Oh no you don’t Silvera! I know I’ve only read one of your books so far, but I know your reputation. This will not leave me “More Happy Than Not”, that’s not how you play ball, Silvera!
More Happy Than Not follows 16-year-old Aaron and his attempt to fit himself back into his own life with his friends, family and girlfriend after a failed attempt at suicide. As this is an Adam Silvera novel, you know it’s going to have some dystopian yet semi-realistic service, or something similar, that acts as a catalyst for the plot. For More Happy Than Not, this comes in the form of the Lateo Institute.
The Lateo Institute is a memory erasing/altering service that helps people forget traumatic events and helps them cope with life and go on living. Naturally, you kinda have to suspend your disbelief with this one. Just like with They Both Die At The End’s Deathcast. This isn’t sci-fi so don’t expect detailed explanations about how it all works– just go with the flow and roll with it.
This was another great book and it’s sad for sure, but honestly – it’s nowhere near as devastating as They Both Die At The End. I don’t think it’s because I’m desensitised to Silvera’s style – after all, I’ve only read one so far! Sure, I was sad at the end of More Happy Than Not but I wasn’t crying like I was with They Both Die At The End. I still think about They Both Die At The End,and I think it comes down to the characters.
“Happiness shouldn’t be this hard.”
Aaron undergoes the procedure because he had his heartbroken. At sixteen years old! I’m SO angry at the other characters in this book that should have known better. Do any of the characters tell Aaron the sensible thing? Give him genuine advice? Something like: ‘it’s heartbreak;you’re a teenager, so you feel your world has ended. But it didn’t. We’ve all been there and many will again. But you move on. You live.’ No. No they did not. They said something like: ‘Hey, sure!Go and have a damn near experimental procedure done on your memories at sixteen years old for something that,in the grand scheme of things, isn’t that traumatising and you’ll get over in time. There’s no issue with that at all!’.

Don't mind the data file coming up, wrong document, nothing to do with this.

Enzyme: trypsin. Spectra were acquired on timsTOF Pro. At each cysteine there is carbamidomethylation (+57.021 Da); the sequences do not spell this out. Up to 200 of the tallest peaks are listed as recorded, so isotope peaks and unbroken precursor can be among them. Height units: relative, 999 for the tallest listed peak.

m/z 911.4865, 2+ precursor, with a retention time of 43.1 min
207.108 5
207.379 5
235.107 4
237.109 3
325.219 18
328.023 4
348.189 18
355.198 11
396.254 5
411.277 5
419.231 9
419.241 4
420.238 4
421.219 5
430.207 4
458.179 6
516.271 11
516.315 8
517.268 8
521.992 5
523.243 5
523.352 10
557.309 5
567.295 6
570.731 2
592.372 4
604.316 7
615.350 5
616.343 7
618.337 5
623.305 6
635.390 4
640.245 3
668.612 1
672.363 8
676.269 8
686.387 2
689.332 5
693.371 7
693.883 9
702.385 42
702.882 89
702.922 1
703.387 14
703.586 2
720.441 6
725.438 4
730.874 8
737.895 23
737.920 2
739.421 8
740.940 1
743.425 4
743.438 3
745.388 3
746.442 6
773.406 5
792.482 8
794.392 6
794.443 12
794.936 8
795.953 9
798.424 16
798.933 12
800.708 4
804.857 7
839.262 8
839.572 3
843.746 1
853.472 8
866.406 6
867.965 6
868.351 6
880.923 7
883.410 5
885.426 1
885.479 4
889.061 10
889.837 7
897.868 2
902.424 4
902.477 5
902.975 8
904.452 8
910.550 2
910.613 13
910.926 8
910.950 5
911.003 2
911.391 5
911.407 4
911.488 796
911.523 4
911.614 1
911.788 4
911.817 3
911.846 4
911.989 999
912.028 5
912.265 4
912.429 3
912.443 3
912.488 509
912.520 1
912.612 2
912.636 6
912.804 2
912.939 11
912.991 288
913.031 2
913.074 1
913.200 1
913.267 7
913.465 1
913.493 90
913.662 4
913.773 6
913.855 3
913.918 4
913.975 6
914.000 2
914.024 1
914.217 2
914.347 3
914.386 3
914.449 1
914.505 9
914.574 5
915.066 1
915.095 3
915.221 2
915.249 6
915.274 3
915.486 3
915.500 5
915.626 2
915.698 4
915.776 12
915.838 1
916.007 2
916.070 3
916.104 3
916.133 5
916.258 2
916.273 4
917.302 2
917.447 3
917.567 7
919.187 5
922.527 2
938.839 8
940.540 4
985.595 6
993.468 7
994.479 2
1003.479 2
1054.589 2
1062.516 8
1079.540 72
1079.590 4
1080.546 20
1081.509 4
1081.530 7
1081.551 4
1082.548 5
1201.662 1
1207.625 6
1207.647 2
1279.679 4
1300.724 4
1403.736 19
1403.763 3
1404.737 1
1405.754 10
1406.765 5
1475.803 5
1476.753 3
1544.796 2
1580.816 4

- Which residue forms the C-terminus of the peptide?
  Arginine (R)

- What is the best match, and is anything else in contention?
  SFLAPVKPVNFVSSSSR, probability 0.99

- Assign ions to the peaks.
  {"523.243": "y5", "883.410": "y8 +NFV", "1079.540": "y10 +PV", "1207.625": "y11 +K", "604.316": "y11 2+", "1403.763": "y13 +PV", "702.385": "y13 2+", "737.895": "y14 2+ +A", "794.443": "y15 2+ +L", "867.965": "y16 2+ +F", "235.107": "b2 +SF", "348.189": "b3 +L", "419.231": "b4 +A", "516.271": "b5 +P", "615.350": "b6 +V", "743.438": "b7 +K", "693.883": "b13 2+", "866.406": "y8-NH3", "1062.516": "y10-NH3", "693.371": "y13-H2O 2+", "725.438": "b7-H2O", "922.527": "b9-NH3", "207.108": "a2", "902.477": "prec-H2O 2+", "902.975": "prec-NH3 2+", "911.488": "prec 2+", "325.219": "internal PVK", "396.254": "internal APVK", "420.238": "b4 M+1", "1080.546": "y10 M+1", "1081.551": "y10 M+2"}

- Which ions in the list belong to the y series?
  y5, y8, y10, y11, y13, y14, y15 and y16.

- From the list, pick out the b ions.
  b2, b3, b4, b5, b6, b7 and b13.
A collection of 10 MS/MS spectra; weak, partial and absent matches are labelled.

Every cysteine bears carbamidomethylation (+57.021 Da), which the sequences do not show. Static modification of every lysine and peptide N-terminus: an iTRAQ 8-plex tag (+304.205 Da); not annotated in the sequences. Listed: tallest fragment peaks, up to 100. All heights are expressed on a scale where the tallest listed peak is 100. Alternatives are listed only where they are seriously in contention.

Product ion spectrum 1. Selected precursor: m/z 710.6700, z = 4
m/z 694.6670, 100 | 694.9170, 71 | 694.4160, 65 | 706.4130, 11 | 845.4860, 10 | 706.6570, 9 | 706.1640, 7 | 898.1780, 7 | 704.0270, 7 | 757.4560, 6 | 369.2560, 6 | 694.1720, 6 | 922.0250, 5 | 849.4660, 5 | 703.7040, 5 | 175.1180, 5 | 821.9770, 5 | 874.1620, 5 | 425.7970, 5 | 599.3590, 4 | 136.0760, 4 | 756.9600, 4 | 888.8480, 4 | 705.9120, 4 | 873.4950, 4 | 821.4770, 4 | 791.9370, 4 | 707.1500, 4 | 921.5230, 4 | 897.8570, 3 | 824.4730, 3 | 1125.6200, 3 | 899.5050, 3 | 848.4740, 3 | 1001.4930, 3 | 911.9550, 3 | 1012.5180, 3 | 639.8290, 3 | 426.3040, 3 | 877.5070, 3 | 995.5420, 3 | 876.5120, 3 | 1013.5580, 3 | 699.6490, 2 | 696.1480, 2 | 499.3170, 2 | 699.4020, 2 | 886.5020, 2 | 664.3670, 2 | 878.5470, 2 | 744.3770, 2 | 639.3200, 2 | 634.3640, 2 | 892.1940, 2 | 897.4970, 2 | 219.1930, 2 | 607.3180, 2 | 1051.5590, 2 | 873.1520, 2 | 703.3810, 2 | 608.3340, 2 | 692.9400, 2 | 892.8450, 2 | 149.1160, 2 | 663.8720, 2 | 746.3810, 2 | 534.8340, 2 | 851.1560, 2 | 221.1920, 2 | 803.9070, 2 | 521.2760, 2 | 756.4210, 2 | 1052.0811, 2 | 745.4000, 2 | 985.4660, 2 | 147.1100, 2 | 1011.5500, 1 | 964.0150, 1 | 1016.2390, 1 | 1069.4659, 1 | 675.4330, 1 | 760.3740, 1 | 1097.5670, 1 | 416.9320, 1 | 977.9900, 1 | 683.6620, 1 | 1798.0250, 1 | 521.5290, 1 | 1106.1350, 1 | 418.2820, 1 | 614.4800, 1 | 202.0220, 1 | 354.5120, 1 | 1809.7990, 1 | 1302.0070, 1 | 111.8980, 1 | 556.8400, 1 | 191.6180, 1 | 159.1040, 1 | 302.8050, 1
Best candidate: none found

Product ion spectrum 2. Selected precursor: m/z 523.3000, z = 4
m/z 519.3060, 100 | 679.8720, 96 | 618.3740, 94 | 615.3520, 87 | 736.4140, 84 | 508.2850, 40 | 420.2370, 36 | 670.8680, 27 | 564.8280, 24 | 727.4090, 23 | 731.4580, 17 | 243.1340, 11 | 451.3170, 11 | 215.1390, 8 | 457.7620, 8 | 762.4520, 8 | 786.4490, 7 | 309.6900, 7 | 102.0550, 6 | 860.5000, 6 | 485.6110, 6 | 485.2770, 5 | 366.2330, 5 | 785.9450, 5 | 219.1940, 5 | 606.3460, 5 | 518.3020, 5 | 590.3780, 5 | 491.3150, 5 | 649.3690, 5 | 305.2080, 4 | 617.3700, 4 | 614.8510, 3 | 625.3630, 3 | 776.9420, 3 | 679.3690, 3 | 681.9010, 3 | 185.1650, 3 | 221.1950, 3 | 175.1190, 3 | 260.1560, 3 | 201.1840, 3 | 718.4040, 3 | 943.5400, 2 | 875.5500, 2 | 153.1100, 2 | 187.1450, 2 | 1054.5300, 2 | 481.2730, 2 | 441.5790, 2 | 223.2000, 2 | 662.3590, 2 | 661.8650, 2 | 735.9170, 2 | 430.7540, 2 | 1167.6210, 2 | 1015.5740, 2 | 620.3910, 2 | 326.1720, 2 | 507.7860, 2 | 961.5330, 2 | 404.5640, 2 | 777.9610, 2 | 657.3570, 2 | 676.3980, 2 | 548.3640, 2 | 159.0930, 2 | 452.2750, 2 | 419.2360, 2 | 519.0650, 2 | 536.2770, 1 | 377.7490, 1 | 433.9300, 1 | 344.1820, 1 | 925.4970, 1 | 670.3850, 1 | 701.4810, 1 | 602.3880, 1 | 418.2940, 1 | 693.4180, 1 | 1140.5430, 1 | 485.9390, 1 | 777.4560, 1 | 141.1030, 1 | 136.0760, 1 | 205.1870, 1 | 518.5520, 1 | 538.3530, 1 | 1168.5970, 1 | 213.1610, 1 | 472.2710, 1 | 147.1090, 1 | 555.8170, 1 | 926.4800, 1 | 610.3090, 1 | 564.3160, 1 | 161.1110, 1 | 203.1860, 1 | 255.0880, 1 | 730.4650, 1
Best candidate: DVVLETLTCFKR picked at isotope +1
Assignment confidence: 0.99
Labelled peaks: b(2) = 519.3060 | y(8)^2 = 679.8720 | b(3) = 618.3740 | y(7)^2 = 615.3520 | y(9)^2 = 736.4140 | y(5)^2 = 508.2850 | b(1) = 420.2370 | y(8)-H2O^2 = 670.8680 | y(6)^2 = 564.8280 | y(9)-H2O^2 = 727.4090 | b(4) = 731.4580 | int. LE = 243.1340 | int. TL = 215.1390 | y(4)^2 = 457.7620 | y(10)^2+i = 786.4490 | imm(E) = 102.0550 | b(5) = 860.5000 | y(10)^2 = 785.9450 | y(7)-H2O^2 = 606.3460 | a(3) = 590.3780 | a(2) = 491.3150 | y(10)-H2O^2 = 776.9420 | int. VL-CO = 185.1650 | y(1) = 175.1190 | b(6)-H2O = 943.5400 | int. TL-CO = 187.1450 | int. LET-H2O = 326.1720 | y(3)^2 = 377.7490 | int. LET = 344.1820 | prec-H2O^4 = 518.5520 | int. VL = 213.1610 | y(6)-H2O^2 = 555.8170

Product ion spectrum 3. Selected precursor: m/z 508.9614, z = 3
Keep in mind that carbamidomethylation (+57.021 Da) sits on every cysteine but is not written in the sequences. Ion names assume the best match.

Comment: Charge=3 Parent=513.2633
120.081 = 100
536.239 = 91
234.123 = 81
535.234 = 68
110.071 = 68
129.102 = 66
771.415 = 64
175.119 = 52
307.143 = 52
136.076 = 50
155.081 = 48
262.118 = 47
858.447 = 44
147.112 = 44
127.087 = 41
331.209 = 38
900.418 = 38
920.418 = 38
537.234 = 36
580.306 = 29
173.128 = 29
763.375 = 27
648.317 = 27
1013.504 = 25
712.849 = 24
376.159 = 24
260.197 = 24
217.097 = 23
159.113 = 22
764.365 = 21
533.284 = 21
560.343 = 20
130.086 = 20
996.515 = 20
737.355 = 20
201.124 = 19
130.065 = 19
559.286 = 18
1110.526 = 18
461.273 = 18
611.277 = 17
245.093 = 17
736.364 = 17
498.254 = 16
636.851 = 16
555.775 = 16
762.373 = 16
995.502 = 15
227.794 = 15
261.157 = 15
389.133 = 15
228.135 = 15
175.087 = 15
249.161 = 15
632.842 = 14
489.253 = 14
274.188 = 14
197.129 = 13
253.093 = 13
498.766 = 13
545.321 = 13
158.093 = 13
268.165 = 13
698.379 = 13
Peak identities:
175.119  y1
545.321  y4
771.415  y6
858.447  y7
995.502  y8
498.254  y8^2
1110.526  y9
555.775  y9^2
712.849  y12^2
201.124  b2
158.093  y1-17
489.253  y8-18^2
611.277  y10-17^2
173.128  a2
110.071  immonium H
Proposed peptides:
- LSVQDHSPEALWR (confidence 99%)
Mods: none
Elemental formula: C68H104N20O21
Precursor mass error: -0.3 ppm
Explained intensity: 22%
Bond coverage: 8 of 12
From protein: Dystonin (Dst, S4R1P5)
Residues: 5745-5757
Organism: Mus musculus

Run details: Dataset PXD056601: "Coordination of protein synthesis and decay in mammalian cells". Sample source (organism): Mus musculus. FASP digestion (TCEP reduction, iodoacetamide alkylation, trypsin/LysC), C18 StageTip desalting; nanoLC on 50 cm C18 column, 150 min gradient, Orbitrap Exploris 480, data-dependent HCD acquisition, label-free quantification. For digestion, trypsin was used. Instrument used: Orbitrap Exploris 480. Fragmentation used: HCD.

I was invested in Rufus and Mateo from They Both Die At The End, but I never felt that with the characters of More Happy Than Not. Perhaps it’s the innocence factor: Rufus and Mateo were told that they were going to die.End of. No chance for redemption, no chance to change their fate, no choice. More Happy Than Not’s Aaron has chances –many of them – and I think he took the easy way out. I’m not talking about suicide; I’m talking about memory erasure.
Urgh, Aarons friends and mother are so fucking irresponsible it’s unreal. Genuinely, I found it hard to believe his mother was on board with this. Friends, sure, they are all teenagers and all have the same kinds of thoughts. But a grown woman? Nah, not buying it. Genevieve was manipulative too, and ended up with Thomas pretty quick – stone cold bitch! Thomas is also kind of a piece of shit for leading Aaron on when he had his suspicions.
Aaron was no prized peach either. I found him whiny and desperate and just not likable. Aaron kind of….not deserved what happened to him, but he kind of brought it on himself and as much as I was sad, I couldn’t give too much sympathy to him. The only time I truly felt for Aaron was when he was treated appallingly by his ‘friends’because of his sexuality. The homophobia was disgusting, but unfortunately it’s still a fact of life for many people.
“I realize I’m crying a little, too. I remember. Sometimes pain is so unmanageable that the idea of spending another day with it seems impossible. Other times pain acts as a compass to help you through the messier tunnels of growing up. But pain can only help you find happiness if you remember it.”
All of this added up to me not being as invested in the characters. Plus there were fewer likable characters throughout the entire book. Evangeline and Eric only redeemable characters or had good aspects.
However, More Happy Than Not is full of great writing, has lots of subplots, but they all worked out to be the right length, and it had brilliant twists. More Happy Than Not has a great ‘be careful what you wish for message and is good in its own right, but comparing it to They Both Die At The End it doesn’t hold a candle. But this was Silvera’s first novel and was still enjoyable!
“Memories: some can be sucker punching, others carry you forward; some stay with you forever, others you forget on your own. You can’t really know which ones you’ll survive if you don’t stay on the battlefield, bad times shooting at you like bullets. But if you’re lucky, you’ll have plenty of good times to shield you.”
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